So, is it possible to really make money through home (or second home) ownership? Professional opinions vary widely on the investment return for home ownership. The Betterment robo-advisor recently indicated that return on a home is about the same as investing in the stock market (about 10% over time). An article on Seeking Alpha agreed, and the author displayed a spreadsheet to back up his theory. Part of his spreadsheet contained imputed rental dividend,1 which ended up being a significant part of the analysis. Imputed rental dividend is a projection of the rent you would have to pay if you didn’t own a home. For example, if you purchased a home for $350,000 and your home replaced a $2,500 per month rent, your imputed rental dividend would be ($2,500 x 12)/$350,000, or 8.6% annually. William Bernstein wrote about this concept in his classic, The Investor’s Manifesto. He proffered a simple equation for determining return on home purchases: Expected Return = D + G – C, where D is imputed rental dividend, G is inflation-adjusted growth in home value, and C is costs (insurance, property taxes, maintenance, etc.). Using his equation for estimated return for all home investment is likely around 4.67% post tax. This is about what a 50-50 portfolio might return after tax, but certainly not the 10% that Betterment estimated. Also, return can vary greatly depending upon the region.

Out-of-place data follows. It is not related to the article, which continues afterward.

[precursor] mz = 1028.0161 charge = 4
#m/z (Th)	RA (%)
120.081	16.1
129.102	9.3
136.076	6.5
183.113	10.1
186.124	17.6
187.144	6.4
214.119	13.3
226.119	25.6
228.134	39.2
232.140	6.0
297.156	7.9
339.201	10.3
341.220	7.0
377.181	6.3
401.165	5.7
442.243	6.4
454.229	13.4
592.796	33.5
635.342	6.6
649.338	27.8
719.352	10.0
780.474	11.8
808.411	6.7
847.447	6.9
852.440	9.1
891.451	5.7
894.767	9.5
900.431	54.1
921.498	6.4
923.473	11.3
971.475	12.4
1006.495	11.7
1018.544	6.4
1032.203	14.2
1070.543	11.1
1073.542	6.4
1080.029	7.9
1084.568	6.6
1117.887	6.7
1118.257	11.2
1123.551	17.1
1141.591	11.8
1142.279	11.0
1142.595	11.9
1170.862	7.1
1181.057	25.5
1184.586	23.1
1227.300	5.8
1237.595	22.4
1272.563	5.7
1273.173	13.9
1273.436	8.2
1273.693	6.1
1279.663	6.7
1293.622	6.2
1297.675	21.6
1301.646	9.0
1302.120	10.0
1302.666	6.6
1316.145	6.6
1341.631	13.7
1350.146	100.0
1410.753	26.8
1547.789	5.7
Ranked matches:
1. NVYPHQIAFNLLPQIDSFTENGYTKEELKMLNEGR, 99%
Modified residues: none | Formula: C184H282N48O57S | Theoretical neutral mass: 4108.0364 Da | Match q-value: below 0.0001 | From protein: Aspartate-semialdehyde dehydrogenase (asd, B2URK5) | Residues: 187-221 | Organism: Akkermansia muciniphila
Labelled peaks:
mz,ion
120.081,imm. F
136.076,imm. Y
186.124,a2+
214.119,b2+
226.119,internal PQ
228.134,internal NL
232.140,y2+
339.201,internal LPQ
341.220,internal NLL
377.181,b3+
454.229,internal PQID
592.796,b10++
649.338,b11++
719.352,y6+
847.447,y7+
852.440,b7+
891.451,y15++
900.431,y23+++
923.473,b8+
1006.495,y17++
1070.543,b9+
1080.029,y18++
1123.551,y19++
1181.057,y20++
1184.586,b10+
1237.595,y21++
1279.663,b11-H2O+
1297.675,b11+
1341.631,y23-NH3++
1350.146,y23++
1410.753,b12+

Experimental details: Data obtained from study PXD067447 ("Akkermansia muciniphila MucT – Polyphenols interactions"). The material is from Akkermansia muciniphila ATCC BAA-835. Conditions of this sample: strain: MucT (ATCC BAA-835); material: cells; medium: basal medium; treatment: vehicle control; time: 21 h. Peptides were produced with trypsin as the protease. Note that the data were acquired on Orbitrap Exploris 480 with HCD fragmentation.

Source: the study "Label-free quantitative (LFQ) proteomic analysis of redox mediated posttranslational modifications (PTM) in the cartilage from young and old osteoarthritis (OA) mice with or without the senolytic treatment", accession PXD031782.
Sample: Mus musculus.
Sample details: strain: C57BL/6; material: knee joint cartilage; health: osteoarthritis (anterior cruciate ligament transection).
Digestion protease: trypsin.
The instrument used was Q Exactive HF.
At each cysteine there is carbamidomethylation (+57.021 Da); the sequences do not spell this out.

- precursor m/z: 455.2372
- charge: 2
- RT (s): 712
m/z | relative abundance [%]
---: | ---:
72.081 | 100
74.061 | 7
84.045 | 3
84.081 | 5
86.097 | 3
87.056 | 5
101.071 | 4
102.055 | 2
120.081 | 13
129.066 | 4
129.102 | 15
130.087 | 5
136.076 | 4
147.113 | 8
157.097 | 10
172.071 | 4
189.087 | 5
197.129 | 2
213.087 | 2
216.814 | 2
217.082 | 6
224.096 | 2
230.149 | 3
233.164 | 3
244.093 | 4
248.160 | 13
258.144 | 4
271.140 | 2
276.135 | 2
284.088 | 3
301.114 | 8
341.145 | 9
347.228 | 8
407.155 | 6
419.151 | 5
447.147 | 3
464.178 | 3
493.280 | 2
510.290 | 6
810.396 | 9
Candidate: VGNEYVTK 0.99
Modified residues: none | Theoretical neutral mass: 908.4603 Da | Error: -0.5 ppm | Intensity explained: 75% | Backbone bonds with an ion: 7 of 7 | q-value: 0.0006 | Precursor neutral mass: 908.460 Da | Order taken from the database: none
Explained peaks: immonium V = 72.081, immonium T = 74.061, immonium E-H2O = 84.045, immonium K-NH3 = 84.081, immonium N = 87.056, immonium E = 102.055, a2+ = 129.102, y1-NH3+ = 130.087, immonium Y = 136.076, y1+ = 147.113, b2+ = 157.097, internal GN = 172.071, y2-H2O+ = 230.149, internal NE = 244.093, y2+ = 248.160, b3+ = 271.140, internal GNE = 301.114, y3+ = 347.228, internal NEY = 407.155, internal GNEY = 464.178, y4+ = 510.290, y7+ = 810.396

CNBC, on the other hand, posted the article, “Buying a Home Is Usually a Terrible Investment,” and went on to say that most homeowners don’t consider all the costs of home ownership, such as repairs and maintenance, mortgage interest, and property taxes. Business Insider said, “If you think buying a home will automatically build wealth – think again.” The article highlighted all the costs of home ownership and indicated that your return would be much less than investing in the stock market. They suggested renting was much cheaper. The most direct of all was author and real estate investor Gary Cardone, who stated, “Buying a house is for suckers.” Although interesting articles, none of these were backed up with any numbers. This makes them difficult to compare to others that were.  

I lean toward the Bernstein method of determining home investment return. However, don’t expect these returns overnight because they often require five to 10 years to materialize. Also, if your investment returns are greater than the 4.67% mentioned above, you may do better renting rather than buying a home. Bernstein’s rule of thumb is to never pay more than 15 years fair rental value for any residence. So, if a similar home is renting for $2,500 per month, your limit should be $450,000.2

1 Imputed Rental Dividend is not applicable to second homes
2 $2,500 x 12 x 15


Kevin P. Brosious, CPA, PFS, CFP, is president of Wealth Management Inc. located in Allentown and Plymouth Meeting, Pa. He can be reached at kevin@wealthmanagement1.com.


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Statements of fact and opinion are the authors’ responsibility alone and do not imply an opinion on the part of PICPA officers or members. The information contained in herein does not constitute accounting, legal, or professional advice. For professional advice, please engage or consult a qualified professional.